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Waste Activated Carbon and P999. Waste carbon that is actually or potentially contaminated with chemical agent is designated P999 under Utah regulations. Under present Utah restrictions, P999 wastes may not be sent off-site for treatment and disposal. For example, much of the activated carbon (the final four of six banks) of the heating, ventilation, and air conditioning system has not, based on generator knowledge, been exposed to agent. It will also be necessary to evaluate in detail the disposal of carbon from the TOCDF pollution abatement system filter system, which is likely to contain mercury or mercury compounds from the processing of mustard agent munitions having mercury contamination. Dual Waste Code for Some Materials. Some waste materials, primarily permeable solids, can be difficult to sample and analyze for chemical agents. Others, such as demilitarization protective ensemble suits that become waste after use, can be difficult to sample. In these cases, Utah has required decontamination of the materials and application of a dual P999/F999 waste code prior to off-site transport for disposal. The standards and practices that Utah uses to address demilitarization disposal operations were developed before chemical agent began to be destroyed at CAMDS and TOCDF. Now, however, there will not be any significant amount of agent present during closure. Furthermore, decontamination procedures will further reduce any agent residues that may be contaminating waste materials. Thus, the risks to human health and the environment from agent and its degradation products during closure operations will be reduced. This should provide the basis for considering less restrictive practices than the present UDEQ requirements, based on an evaluation of the risks of managing the closure wastes. PUBLIC PARTICIPATION Community involvement at the Utah demilitarization facilities is conducted primarily through the Citizens Advisory Commission (CAC), appointed by the Governor of Utah. The committee expects the CAC to provide opportunities for public participation in closure planning. Thus far, although the CAC is aware that closure planning is under way, it is still engaged in the oversight of demilitarization operations. Although the committee found the community was concerned that the end of demilitarization operations might lead to layoffs or have other economic consequences, it did not find any community concerns that the closure of TOCDF and CAMDS would affect the environment. The CAC, as well as other community bodies, such as the Restoration Advisory Board for the entire DCD, are concerned about munitions response, corrective action, and related disposal activities, but those issues are beyond the scope of the task for this committee. The Army and community have not yet developed a plan for community involvement during closure other than the requisite state forums under RCRA. While closure oversight is likely to be less intense than discussions of demilitarization, the CAC or a similar body can serve a valuable role during closure. The committee urges the Army -22-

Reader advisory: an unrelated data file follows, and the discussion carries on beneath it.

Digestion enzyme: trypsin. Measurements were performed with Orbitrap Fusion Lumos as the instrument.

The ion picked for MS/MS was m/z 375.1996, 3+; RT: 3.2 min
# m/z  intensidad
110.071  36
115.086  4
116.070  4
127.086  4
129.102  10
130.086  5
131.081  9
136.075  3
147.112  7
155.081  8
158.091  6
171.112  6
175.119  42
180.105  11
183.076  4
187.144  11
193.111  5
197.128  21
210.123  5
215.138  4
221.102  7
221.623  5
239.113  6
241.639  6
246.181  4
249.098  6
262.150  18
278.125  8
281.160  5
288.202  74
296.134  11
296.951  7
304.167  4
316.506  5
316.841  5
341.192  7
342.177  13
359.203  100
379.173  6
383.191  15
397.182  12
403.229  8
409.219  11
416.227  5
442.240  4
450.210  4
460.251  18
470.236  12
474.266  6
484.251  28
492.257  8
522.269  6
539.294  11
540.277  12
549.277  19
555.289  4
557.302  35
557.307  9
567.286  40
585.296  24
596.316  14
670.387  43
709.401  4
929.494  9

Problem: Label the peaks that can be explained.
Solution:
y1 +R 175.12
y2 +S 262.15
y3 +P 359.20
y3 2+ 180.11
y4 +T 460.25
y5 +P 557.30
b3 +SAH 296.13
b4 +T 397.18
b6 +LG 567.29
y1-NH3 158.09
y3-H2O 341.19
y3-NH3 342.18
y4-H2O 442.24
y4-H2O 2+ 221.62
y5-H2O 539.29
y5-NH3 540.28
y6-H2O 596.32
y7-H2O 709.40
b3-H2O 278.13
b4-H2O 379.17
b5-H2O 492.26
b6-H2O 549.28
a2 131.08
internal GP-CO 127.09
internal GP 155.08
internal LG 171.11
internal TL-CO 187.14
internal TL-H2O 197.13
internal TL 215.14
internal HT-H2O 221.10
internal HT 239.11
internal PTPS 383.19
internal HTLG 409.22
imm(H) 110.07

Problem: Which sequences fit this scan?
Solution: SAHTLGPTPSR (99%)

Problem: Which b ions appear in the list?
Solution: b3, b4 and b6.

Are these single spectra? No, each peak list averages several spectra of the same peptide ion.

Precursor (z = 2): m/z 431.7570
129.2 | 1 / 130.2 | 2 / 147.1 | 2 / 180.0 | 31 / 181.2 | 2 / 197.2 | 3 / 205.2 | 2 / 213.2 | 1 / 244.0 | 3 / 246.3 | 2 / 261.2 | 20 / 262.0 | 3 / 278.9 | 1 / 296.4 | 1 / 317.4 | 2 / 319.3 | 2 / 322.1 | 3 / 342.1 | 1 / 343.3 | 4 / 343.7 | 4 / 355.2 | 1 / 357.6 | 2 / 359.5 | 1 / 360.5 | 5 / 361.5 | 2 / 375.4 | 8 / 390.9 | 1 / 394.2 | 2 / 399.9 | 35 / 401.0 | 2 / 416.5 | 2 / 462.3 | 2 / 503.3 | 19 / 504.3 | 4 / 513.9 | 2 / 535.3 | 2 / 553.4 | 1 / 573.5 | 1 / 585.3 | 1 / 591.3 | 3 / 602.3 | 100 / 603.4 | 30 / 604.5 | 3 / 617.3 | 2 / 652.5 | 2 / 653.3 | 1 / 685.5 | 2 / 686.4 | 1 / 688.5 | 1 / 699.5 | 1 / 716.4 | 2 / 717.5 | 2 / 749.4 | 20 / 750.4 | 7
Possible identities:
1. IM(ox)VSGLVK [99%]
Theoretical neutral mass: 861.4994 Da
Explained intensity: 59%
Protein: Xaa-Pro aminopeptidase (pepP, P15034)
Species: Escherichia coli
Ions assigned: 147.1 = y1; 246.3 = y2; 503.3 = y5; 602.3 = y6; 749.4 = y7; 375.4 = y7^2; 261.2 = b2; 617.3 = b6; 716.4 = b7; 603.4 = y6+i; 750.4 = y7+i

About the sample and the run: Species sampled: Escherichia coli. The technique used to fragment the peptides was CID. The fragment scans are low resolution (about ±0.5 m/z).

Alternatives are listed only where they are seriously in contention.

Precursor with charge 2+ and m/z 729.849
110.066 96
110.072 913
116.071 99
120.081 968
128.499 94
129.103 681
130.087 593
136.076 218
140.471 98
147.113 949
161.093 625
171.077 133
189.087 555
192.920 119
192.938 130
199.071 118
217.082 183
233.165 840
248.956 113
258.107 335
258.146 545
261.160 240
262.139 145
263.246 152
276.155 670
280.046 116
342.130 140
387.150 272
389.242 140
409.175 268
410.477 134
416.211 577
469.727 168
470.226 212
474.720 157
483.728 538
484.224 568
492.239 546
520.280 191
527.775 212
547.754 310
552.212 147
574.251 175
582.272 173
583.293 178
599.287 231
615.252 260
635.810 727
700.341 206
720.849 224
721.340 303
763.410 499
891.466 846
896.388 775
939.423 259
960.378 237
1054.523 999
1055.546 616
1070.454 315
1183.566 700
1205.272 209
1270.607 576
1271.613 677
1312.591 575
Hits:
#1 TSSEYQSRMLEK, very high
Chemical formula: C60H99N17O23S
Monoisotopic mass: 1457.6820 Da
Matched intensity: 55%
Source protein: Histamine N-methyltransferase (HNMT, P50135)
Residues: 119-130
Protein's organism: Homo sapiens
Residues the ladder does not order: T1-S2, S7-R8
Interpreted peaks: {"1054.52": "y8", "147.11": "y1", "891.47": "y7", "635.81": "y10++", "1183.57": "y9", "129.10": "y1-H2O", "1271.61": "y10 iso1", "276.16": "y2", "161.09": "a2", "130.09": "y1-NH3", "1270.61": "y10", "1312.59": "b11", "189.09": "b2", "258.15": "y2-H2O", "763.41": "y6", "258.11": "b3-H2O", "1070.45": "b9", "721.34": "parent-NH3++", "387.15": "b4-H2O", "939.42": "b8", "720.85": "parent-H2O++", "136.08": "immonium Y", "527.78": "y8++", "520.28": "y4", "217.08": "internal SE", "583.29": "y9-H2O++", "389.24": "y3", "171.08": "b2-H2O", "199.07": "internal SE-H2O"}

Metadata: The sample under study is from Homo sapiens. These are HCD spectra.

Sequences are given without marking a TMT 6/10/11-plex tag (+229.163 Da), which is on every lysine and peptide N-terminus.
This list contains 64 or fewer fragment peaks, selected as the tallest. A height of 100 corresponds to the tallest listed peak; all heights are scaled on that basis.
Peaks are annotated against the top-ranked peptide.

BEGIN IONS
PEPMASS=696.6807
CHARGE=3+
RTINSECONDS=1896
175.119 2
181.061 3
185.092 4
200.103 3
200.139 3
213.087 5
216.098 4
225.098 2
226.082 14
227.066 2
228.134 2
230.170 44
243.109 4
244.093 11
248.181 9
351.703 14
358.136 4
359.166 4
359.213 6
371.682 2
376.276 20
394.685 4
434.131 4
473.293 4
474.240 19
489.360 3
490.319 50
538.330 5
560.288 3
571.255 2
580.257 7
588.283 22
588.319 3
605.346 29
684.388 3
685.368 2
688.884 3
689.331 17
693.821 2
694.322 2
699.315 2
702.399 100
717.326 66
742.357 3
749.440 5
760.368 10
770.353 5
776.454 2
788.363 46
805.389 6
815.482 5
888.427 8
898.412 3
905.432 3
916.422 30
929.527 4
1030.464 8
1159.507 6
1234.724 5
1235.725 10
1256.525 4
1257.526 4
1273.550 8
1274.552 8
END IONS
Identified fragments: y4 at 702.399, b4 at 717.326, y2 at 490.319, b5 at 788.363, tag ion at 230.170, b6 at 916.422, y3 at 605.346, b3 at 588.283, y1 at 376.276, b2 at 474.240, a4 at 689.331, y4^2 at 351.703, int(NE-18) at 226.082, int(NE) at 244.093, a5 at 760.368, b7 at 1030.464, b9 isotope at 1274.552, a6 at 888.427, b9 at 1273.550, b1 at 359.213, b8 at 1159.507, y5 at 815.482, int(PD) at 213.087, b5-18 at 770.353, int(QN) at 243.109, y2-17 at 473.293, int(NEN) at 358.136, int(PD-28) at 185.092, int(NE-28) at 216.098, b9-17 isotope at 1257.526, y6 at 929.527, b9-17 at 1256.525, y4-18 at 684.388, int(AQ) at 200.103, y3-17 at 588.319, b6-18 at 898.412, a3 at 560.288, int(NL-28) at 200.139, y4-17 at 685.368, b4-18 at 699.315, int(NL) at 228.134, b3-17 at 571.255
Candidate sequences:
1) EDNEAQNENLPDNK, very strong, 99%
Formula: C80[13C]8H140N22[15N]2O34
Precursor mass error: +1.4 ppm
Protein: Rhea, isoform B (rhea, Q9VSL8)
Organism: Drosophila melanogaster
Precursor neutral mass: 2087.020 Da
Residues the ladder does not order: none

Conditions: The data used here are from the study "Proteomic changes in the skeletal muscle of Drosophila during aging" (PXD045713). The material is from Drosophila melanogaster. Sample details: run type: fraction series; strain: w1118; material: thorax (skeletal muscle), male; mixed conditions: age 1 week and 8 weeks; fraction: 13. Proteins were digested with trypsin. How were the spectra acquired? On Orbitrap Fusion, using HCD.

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to discuss with the CAC ways to continue constructive public involvement between the end of demilitarization and formal closure. REFERENCES EPA (U.S. Environmental Protection Agency). 2005. RCRA Hazardous Waste Identification Training Module, 40 CFR 261, September, Washington, D.C.: Environmental Protection Agency. EPA. 2009. SW-846 Test Methods for Evaluating Solid Waste, Physical/Chemical Methods. Available online at http://www.epa.gov/waste/hazard/testmethods/sw846/online/index.htm. Last accessed November 23, 2009. HQDA (Headquarters Department of the Army). 2005. TB Med 577 Sanitary Control and Surveillance of Field Water Supplies. Available online at http://chppm- www.apgea.army.mil/documents/TBMEDS/TBMed577-15Dec2005.pdf. Last accessed November 19, 2009. HQDA. 2008. DA-PAM 385-61 Toxic Chemical Agent Safety Standards. Washington, D.C.: Department of the Army. NRC (National Research Council). 2007. Review of Chemical Agent Secondary Waste Disposal and Regulatory Requirements. Washington, D.C.: The National Academies Press. NRC. 2009. Evaluation of Safety and Environmental Metrics for Potential Application at Chemical Agent Disposal Facilities. Washington, D.C.: The National Academies Press. TOCDF (Tooele Chemical Agent Disposal Facility). 2009. Closure Plan Attachment 10. Stockton, Utah: Tooele Chemical Agent Disposal Facility. UDEQ (Utah Department of Environmental Equality). 2001. Title V Operating Permit. Available online at http://www.airquality.utah.gov/Permits/DOCS/11339pmt.20060502.pdf. Last accessed November 19, 2009. UDEQ. 2001. R315-101: Cleanup Action and Risk-Based Closure Standards. Available online at http://www.hazardouswaste.utah.gov/Rules/Adobe/HazardousWasteRules/R315- 101.pdf. Last accessed December 17, 2009. -23-